More importantly, I could not tell my parents, in-laws, brother or sister, or anyone in the family. It would be too sad and hurtful for them, how could that happen to the sweet little boy they once knew. He was a nice, bright, fun kid. He was clever, lots of smiles and laughter. He was charming with plenty of friends. He loved riding his bike, fishing in a lake, exploring everywhere and everything. As he got older, I thought he had street smarts, but sometimes he displayed anxiousness if he wasn’t sure about a situation. On the other hand, he had the steadiest hands I had ever seen and a right to the point focus.
There were times when he was little and we would be standing on the edge of a lake. He would see a fish nearby, and he would wade into the water, and catch the fish with his hands. He’d hold it up for the family to see wearing a big grin on his face. He was quick and steady. One time we were browsing stores at an airport and a souvenir store had a sign, IF YOU CAN SOLVE THIS PUZZLE, IT’S YOURS FOR FREE. It was one of those little wooden boxes you had to get small metal balls into the right sections or holes. I worked on one, his friend worked on one, and he worked on one. And, one, two, three, he did it. They gave it to him for free. Then he did another one, his friend and I were getting nowhere with the ones we had. I was too embarrassed to take a second one for free. He just had a knack of that sort of thing.
Another time we were going to a Mets game. We were meeting a friend who had the tickets in the parking lot. My friend was a few minutes late, he was panicked that they wouldn’t show and then what would we do! I was surprised by his over reaction, but then my friend came and he was fine and had a good time.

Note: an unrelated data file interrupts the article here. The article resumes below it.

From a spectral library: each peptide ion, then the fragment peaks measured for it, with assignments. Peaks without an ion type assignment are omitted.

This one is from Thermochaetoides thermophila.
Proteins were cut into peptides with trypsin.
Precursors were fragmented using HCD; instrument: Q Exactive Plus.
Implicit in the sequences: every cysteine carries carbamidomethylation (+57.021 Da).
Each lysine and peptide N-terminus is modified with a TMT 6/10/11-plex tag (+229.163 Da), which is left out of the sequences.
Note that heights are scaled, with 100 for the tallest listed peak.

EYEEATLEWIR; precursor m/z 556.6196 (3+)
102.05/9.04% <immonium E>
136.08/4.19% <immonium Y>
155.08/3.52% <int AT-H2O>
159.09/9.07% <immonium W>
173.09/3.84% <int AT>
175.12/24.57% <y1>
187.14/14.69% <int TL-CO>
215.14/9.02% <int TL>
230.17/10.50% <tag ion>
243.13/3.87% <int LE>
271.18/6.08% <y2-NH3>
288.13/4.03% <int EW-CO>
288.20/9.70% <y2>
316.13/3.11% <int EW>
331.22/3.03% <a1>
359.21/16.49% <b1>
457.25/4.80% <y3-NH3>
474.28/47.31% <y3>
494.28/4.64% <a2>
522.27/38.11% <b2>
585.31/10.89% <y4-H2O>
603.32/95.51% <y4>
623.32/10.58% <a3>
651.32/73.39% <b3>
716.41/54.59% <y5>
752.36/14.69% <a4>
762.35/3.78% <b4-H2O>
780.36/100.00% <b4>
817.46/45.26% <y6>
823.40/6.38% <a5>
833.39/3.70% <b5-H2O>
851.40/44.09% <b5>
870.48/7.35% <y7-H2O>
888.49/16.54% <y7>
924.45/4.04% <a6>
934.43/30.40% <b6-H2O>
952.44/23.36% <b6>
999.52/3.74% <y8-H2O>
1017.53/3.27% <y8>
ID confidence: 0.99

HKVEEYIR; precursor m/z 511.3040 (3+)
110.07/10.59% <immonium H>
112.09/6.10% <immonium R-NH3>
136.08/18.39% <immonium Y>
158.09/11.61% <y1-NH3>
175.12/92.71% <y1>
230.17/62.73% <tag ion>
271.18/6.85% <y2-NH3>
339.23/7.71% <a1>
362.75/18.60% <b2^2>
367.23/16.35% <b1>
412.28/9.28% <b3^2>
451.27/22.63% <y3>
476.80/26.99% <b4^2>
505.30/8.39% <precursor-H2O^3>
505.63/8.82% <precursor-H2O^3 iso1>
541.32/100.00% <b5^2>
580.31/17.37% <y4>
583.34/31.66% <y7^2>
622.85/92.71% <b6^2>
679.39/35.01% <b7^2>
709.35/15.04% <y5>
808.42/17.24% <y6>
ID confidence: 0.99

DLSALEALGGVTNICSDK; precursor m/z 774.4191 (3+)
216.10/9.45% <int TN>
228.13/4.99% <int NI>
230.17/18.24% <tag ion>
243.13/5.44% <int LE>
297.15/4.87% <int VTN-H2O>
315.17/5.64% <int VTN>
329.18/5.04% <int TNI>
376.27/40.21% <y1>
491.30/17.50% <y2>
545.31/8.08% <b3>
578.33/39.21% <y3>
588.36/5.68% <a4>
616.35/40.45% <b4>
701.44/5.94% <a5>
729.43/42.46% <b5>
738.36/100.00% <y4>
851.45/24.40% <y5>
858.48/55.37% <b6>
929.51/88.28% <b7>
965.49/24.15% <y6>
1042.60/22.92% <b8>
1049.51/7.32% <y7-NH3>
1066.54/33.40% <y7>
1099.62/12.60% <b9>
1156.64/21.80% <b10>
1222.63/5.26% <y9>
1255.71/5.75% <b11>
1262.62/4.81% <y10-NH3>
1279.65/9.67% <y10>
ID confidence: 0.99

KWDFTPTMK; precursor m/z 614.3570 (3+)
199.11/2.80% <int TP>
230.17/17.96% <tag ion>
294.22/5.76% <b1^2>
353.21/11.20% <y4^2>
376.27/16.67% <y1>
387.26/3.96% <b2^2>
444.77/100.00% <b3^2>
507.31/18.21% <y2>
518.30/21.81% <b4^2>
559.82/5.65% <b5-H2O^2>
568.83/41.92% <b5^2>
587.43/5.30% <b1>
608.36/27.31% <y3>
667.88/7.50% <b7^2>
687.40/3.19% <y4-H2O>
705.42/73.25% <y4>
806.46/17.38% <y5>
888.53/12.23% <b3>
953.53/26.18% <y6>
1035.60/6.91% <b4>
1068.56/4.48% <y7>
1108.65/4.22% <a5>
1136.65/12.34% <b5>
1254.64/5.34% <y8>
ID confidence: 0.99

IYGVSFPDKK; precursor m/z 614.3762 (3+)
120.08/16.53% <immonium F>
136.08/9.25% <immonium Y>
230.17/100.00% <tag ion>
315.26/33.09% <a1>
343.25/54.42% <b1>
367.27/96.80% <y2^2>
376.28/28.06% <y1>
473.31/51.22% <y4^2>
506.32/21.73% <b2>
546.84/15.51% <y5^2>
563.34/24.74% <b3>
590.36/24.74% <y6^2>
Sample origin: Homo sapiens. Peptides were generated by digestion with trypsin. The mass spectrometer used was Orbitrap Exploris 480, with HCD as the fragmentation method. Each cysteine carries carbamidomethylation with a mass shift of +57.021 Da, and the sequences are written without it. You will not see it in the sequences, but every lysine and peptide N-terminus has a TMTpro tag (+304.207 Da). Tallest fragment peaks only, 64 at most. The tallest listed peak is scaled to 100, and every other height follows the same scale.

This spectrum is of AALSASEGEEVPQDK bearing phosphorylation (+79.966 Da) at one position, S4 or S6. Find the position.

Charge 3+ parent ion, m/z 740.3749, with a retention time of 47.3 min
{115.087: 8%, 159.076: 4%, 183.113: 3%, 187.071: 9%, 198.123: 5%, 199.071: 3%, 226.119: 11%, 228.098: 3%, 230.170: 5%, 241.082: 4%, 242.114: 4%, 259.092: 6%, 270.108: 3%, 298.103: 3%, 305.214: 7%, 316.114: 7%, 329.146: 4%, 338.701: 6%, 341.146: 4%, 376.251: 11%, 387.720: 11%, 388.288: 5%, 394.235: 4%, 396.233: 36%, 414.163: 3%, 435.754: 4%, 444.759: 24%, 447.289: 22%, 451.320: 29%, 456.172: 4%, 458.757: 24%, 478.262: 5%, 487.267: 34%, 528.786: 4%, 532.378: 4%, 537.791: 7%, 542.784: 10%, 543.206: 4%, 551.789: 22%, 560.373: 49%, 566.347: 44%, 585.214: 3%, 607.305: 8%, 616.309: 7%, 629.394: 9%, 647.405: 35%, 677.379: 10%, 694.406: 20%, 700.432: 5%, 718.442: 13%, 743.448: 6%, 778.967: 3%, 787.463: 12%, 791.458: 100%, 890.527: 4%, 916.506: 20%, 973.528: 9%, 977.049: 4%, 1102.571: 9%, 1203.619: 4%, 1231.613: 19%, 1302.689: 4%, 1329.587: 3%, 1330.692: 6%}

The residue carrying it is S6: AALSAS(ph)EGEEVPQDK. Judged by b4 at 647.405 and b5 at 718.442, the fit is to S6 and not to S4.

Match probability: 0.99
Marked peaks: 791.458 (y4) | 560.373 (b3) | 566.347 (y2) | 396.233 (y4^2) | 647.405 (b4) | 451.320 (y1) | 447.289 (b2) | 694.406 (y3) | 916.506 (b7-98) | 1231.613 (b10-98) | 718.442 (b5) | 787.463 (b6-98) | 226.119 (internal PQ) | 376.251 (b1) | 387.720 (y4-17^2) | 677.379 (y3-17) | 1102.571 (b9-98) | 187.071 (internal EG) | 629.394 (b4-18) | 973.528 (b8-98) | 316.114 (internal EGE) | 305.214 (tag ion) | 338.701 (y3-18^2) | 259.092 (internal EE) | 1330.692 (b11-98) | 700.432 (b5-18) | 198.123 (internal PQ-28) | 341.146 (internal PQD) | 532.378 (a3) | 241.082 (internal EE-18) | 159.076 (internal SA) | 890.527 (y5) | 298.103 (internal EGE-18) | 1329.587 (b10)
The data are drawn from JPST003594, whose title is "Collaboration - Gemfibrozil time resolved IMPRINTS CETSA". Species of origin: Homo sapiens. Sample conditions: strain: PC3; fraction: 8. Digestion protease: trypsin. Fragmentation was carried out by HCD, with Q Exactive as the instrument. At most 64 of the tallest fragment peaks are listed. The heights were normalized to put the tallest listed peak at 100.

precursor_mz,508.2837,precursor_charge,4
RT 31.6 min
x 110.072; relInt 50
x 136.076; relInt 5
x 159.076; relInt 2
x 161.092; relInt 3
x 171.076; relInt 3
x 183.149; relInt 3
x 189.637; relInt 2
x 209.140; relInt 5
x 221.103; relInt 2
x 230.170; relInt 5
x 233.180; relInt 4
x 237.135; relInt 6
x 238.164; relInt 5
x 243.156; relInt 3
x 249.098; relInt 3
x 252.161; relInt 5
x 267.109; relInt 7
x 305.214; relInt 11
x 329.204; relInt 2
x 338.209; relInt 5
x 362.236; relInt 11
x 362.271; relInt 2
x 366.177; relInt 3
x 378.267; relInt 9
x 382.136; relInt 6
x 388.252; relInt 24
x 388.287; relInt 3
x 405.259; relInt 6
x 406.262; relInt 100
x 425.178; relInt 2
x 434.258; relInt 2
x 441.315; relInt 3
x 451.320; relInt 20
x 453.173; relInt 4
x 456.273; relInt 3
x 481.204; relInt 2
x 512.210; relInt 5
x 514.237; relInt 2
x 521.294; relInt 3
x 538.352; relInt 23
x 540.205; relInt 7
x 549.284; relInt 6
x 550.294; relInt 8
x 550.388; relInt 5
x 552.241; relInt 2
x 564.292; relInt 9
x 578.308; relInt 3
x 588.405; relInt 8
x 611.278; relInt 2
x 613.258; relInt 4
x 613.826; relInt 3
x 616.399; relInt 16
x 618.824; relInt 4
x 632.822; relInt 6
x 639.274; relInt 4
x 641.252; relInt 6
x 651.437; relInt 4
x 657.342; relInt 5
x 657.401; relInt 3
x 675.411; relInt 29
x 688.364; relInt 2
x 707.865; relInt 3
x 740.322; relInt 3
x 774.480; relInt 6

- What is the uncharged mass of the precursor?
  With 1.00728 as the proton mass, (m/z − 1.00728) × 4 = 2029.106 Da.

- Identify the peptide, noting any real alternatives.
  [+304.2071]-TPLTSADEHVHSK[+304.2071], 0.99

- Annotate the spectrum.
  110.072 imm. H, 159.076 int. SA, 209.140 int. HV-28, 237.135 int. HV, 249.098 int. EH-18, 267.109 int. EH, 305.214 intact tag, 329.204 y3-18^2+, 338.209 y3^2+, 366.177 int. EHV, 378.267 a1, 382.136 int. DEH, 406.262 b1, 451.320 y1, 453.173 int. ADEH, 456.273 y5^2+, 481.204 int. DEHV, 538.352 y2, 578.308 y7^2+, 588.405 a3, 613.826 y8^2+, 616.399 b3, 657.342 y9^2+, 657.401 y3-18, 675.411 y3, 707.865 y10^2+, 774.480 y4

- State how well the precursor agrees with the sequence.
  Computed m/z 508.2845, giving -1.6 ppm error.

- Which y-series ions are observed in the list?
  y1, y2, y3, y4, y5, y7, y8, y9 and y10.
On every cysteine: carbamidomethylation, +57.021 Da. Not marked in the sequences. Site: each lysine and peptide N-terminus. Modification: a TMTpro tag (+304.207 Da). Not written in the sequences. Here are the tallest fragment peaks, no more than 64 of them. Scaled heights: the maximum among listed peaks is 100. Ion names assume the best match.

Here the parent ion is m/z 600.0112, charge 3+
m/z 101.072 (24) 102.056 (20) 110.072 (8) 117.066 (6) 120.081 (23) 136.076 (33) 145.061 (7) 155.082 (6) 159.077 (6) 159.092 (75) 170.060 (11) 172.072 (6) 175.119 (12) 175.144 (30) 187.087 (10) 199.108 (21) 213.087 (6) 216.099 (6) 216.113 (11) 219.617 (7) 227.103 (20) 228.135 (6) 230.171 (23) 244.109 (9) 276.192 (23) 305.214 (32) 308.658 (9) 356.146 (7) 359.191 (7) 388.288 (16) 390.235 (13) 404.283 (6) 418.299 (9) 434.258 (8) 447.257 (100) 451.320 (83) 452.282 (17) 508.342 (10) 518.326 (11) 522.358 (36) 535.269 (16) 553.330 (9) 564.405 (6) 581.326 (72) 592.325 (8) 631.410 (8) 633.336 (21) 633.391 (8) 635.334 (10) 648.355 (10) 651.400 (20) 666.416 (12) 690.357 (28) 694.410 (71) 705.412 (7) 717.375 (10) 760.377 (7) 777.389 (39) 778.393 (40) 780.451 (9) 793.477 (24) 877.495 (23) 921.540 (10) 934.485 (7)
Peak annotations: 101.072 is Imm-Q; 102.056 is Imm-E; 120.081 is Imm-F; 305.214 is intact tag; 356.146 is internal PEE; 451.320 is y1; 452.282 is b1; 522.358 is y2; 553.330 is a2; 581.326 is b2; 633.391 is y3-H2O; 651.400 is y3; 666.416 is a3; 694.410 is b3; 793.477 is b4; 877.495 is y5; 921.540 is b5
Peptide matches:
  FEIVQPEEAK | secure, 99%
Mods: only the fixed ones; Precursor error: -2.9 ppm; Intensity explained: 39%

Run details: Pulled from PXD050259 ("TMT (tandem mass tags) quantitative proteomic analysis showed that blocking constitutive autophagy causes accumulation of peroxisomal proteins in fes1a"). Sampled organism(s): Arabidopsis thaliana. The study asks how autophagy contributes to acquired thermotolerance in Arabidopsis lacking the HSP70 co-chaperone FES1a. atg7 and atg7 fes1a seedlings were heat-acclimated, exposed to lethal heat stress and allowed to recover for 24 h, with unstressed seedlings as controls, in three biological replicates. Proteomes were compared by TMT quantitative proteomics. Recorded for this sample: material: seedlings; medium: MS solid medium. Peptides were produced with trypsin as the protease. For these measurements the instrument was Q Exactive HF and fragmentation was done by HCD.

He was not brought up in a slum, he did not live with family who abused him, or an environment full of drugs. He had a perfectly fine upbringing with lots of opportunities. But still it happened. People I asked for advice after the fact, shrugged their shoulders because they thought it was so unusual for a kid like mine to be in that position. It was not a problem that fit in their world.
Had I told my family that my son was an addict, he committed a crime, was convicted of a felony, and ultimately went to prison, yes, it would have been heartbreaking for them. That is true, but probably the greater truth is that it was too shameful for me. Never in a million years would I have thought this would happen to us, not the addiction, not the prison, and not everything in between. Such an incredible, overwhelming, embarrassment for us. And, it is something that we’ll have to live with for the rest of our lives. They used to scare me with getting a B on my report card, it will go on your permanent record! That didn’t, and it wasn’t so terrible either, but this does, and it can make life a whole lot more difficult. This sure didn’t happen only to my son either, although he’s the one who will bear the brunt of it for the rest of his life. This affected me, my husband, and his sister, and even though I did not tell them, the rest of my family.
First Blog Post July 18, 2018